Skeleton with stone-encrusted teeth found in Mexico ancient ruins
Archeologists who found the 1,600-year-old skeleton near Mexico’s ancient Teotihuacan, said the woman was 35-40 when she died with intentionally deformed skull and teeth encrusted with mineral stones
Archeologists have discovered the 1,600-year-old skeleton of an upper-class woman whose skull was intentionally deformed and teeth were encrusted with mineral stones near Mexico’s ancient ruins of Teotihuacan.
The woman, between 35 and 40 years old when she died, was buried with 19 jars that served as offerings, the National Anthropology and History Institute said.
Her cranium was elongated by being compressed in a “very extreme” manner, a technique commonly used in the southern part of Mesoamerica, not the central region where she was found, the institute said in a statement.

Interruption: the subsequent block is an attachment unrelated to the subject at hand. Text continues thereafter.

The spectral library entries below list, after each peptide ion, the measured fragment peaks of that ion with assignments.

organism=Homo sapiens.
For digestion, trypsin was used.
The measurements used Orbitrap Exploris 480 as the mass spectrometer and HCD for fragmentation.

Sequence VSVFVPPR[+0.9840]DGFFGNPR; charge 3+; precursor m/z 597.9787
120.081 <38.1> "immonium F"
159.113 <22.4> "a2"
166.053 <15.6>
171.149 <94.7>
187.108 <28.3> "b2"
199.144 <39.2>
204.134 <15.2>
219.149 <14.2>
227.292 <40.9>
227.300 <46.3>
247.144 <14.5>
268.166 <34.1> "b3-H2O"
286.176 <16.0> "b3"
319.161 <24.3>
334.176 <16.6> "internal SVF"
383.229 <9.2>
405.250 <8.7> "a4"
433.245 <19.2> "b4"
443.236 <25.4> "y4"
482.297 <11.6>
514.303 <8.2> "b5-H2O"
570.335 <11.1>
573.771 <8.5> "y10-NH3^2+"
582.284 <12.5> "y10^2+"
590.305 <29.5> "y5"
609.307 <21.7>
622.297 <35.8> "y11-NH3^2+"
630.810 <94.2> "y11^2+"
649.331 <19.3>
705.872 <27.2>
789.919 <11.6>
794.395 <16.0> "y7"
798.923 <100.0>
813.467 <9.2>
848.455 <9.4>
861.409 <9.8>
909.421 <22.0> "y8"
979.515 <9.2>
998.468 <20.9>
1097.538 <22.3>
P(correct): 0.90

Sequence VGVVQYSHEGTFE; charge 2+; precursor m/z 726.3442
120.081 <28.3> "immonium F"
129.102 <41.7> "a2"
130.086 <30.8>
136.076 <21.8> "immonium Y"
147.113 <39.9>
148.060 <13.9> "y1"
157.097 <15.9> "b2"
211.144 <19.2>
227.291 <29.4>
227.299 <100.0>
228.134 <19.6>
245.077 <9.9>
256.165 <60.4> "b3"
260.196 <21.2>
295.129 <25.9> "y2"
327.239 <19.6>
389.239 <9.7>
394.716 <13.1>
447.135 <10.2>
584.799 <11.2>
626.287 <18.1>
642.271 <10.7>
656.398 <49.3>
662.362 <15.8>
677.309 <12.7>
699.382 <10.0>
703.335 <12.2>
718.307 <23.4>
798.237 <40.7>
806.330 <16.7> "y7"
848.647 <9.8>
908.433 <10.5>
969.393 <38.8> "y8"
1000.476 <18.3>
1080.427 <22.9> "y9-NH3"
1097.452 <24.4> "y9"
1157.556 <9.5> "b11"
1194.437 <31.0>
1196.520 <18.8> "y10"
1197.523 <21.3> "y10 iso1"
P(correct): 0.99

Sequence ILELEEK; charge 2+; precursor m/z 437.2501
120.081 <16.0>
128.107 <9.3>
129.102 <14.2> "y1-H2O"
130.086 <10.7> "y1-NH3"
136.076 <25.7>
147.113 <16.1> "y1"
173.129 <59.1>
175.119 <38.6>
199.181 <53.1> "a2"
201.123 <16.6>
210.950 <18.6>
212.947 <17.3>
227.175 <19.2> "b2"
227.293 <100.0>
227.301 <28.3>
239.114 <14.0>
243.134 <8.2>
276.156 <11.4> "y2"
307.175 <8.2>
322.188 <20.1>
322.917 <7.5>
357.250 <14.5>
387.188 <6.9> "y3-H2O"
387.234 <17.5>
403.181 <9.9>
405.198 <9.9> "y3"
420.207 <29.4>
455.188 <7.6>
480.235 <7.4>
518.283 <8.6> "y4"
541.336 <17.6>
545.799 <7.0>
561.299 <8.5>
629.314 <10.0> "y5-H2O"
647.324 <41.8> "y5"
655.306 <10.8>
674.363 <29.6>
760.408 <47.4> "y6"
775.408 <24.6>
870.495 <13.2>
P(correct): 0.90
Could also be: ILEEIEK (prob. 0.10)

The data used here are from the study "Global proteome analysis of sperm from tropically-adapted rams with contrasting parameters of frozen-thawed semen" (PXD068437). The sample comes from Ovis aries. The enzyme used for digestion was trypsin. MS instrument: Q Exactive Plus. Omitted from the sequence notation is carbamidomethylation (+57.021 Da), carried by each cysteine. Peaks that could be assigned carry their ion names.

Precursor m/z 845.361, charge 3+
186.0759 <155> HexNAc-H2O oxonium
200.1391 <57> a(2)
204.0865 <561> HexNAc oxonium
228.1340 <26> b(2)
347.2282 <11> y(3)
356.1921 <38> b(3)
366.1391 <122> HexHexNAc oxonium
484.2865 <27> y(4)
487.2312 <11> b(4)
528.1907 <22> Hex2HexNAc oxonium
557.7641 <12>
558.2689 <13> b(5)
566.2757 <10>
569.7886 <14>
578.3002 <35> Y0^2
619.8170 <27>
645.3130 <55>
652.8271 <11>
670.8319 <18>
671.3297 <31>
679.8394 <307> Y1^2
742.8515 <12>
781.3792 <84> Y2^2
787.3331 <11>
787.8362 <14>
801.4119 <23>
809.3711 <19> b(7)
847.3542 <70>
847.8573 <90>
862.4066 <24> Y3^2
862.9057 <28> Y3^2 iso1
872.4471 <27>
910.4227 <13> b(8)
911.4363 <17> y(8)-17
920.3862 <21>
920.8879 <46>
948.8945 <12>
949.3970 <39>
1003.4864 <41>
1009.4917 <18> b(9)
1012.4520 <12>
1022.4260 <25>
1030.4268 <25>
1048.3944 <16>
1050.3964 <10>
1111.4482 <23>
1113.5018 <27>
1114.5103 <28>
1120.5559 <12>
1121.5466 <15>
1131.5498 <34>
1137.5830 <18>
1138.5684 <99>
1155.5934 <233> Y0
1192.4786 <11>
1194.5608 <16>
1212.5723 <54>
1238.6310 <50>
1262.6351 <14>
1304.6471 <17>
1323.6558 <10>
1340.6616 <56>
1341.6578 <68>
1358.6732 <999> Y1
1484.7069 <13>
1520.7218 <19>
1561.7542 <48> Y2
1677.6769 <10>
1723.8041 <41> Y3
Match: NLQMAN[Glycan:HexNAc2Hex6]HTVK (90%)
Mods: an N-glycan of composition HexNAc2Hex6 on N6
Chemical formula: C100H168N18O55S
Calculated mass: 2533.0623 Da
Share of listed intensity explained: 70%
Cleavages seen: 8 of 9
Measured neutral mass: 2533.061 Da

Although other intentionally deformed skeletons have been found in Teotihuacan, this one—dubbed “The Woman of Tlailotlacan” after the neighborhood where it was found—is among those with the most deformations.
Another distinctive feature, showing the woman was a “foreigner” in Teotihuacan, is the two round pyrite stones encrusted in her top front teeth, a technique used in Mayan regions in southern Mexico and Central America.
She also wore a prosthetic lower tooth made of a green stone known as serpentine.
The enigmatic pre-Hispanic city of Teotihuacan, some 50 kilometers (30 miles) north of Mexico City, thrived between the first and eighth centuries, after which its civilization vanished.
Its two majestic Sun and Moon pyramids are major tourist attractions.